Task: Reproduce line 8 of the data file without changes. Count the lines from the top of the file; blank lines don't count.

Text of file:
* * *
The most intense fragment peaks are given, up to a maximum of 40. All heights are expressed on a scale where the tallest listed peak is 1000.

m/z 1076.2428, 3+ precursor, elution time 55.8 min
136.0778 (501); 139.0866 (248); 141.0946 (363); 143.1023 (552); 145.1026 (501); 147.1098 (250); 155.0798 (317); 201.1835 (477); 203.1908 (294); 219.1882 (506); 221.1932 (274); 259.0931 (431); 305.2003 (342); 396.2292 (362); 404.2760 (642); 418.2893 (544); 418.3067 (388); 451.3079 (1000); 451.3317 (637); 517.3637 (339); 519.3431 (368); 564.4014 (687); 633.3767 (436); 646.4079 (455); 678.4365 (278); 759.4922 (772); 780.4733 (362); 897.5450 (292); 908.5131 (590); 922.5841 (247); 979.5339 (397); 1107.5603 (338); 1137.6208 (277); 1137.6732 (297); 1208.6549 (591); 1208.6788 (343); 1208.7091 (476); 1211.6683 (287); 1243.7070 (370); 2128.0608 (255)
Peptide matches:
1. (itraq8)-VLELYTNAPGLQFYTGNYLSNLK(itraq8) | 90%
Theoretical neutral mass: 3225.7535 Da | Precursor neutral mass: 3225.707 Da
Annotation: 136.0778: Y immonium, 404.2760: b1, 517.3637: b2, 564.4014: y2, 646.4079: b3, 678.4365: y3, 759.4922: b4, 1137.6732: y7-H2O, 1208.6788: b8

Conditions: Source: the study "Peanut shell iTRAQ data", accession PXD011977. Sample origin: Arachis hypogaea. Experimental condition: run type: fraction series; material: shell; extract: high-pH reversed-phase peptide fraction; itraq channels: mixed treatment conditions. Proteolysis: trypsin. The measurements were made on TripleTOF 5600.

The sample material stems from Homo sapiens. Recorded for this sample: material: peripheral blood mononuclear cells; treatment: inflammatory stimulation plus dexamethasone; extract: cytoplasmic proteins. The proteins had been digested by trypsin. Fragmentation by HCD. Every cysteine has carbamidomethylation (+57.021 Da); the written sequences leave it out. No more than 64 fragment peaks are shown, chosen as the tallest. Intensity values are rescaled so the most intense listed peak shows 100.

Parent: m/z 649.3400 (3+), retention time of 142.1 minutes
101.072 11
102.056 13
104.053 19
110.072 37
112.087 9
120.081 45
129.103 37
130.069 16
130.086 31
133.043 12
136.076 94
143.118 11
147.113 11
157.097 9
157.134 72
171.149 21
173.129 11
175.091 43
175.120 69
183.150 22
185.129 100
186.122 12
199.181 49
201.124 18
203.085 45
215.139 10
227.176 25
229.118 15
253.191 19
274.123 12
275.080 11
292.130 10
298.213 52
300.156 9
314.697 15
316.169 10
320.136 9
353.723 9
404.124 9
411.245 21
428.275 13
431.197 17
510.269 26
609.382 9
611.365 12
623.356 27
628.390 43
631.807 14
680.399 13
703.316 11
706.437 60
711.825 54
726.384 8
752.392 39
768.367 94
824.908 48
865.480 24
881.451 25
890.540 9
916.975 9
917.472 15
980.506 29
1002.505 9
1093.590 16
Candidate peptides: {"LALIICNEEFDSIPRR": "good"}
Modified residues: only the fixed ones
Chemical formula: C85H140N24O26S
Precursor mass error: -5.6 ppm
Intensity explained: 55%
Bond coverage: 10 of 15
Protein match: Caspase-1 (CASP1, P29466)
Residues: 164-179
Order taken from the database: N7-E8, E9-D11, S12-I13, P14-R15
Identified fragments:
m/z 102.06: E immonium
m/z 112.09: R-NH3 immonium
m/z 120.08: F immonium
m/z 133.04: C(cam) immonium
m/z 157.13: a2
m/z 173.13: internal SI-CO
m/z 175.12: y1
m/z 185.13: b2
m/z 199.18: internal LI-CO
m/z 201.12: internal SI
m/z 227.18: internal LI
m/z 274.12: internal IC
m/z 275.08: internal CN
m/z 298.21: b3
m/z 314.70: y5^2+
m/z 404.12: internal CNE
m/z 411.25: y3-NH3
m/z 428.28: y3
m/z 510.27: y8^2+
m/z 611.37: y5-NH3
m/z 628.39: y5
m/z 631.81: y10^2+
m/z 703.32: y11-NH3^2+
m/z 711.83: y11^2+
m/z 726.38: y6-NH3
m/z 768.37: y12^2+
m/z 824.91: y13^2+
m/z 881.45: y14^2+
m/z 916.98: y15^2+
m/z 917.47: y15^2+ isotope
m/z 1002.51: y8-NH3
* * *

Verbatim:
Conditions: Source: the study "Peanut shell iTRAQ data", accession PXD011977. Sample origin: Arachis hypogaea. Experimental condition: run type: fraction series; material: shell; extract: high-pH reversed-phase peptide fraction; itraq channels: mixed treatment conditions. Proteolysis: trypsin. The measurements were made on TripleTOF 5600.